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I think internet holidays like “National Mental Health Day” are essential, but I want to celebrate the day after National Mental Health Day because it’s in the quiet, dark moments — when there’s no fanfare, pageantry or hashtag — when people suffer.

What’s National Mental Health Day All About?

I’m here for memes and tweets and inspirational photos shared by Instagram Growth Services that encourage everybody to seek help and live their fullest lives. But now what? 

What do we do today, October 11th, when we return to our mobile devices, and the loneliness seeps back into our lives? Where do we go today if we’re feeling disconnected, depressed or, god forbid, suicidal?

Well, maybe we go back to our feeds and take advantage of all the mental health resources that were shared yesterday. Or perhaps we develop courage and reach out to our friends who said, hey, I’m here for you.

But what I fear is that National Mental Health Day is another collective moment where we think we’re helping but we’re not. Like when we put lead in milk and fed it to babies — or when we thought it was okay to cure a cold with cocaine — we’re using a device to address a problem that causes more harm than good.

What’s the Alternative?

I’m not saying a day of awareness is pointless. I’m just saying that maybe we ought to think a little harder about health outcomes before we jump on the internet — a failing social experiment that’s doing us more harm than good — and preach to no one in particular that “you matter” and “you should ask for help.”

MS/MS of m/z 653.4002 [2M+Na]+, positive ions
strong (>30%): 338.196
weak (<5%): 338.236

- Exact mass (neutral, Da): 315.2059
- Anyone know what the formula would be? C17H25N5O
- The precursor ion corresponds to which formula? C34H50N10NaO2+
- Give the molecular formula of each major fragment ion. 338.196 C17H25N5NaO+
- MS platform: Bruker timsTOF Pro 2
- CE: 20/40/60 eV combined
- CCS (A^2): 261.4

Who are you talking to? Who do you think is listening? Aren’t you just talking to the vast tundra of your subconscious?

In answering those questions — and also reviewing your old Facebook posts, gaming history, YouTube posts, tweets, IG stories, snaps, WhatsApp messages, or even your old AOL history — you might find you’re talking to yourself about your well-being and asking for help while trying to help others.

How Do I Commit to Improved Mental Health?

So, if you are committed to National Mental Health Day, make it count. Put yourself first, take control of your time, and be your own best advocate. Stop talking to no one in particular on the internet and see a counselor, therapist, advisor, mentor, psychiatrist, or social worker. If you feel fine, great. Be a friend to someone in the real world who needs you.

Mental health improves and lives are saved because awareness turns to action. If you believe in National Mental Health Day, make every day — including the day after — a moment where you take a stand against the detachment and isolation that’s crept into our culture. And I think it starts by putting down your phone.

2 Responses to The Day After National Mental Health Day
  1. Some Random Guy

    Thank you, Laurie. Just…thank you. This matters.

  2. weroiglesias

    mental health is a serious diesease and yet people avoid the subject